This is a great blog but I just wish there was someone with a closer situation to my mom. Basically at age 45 she was working at a school and while on a field trip she fell and tore her hamstring in half. She told the doctors that she thought something else was wrong too but they insisted that a torn hamstring is very painful and can radiate pain elsewhere. After a year of pain and no doctors helping her. She slipped while mopping the kitchen and couldn’t move. Turns out originally on the field trip she had broken her neck and since it went a year untreated it had caused major spine deterioration. So they reproved 3 vertibre in her neck and built a cage instead. She seems to be doing somewhat better after the surgery but about a year land a half later they decided they needed to replace four more vertebrae in her lower back because of the deterioration. They also inserted toe rods on the side of her spine for support. While in surgery her spine began to swell dangerously so they had to inject her with high doses of steroids to stop the swelling. After this surgery about 8 months out she was walking and finally starting to feel good. But she was having some hip pain. Within 6 months she was completely wheelchair bound again and in excruciating pain. She went back to the surgeon and after an MRI they determined that the steroids along with never diagnosed hip dysphasia had completely killed her hips . We saw several orthopedic surgeons throughout the country that would not do anything for her because they didn’t know if her bones could handle any type of surgery. Within another three months she no longer had any hip left at all her entire ball was gone and her acetabulum was paper thin. Her femur was basically sitting in her pelvis. She lost 4 inches in height from bone loss. We finally found a doctor that would try a total hip replacement. Her first one in November went well she was not allowed to put any weight on it for 3 months and then they did the other side in March since she was bed ridden anyway they figured might as well get it over with all at once. Well this surgery went well but a month out her hip dislocated. They have now done 5 revisions on that hip since March… It is only September and it has dislocated 13 times. They don’t understand why it won’t stay in socket. They just did her last surgery about 3 weeks ago and they said if it dislocates again they will completely remove the hip all together!! I wish someone could help my poor mom she is still so young and has so much life left in her. Also I believe I have hip dyplasia as well… I am going to an orthopedic in a few weeks to find out. I’m do scared to go through what my mom has.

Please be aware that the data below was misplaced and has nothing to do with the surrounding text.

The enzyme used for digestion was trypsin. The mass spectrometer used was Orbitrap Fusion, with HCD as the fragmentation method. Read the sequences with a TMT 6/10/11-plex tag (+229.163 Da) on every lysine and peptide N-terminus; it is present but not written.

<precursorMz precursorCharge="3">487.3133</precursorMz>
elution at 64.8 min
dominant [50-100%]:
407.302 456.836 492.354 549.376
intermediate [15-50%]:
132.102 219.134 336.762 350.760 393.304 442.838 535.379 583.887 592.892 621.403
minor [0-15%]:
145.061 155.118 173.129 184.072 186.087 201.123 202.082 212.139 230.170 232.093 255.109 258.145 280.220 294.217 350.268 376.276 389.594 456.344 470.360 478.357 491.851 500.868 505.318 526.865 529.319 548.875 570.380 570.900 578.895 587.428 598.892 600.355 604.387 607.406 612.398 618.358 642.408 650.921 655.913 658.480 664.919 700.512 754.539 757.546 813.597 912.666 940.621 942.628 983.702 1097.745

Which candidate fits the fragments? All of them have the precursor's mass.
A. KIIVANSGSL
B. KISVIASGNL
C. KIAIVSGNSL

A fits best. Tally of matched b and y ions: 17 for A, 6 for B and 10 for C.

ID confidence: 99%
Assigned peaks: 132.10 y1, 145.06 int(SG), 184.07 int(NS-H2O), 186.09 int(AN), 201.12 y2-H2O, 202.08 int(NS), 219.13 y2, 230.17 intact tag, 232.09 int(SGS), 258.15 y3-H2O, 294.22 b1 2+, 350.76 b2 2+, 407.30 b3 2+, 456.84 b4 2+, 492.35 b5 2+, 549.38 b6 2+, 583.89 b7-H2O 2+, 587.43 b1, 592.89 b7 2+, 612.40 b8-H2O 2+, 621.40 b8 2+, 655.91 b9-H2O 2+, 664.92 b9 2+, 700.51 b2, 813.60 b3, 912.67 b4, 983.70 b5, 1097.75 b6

6. Dixie says: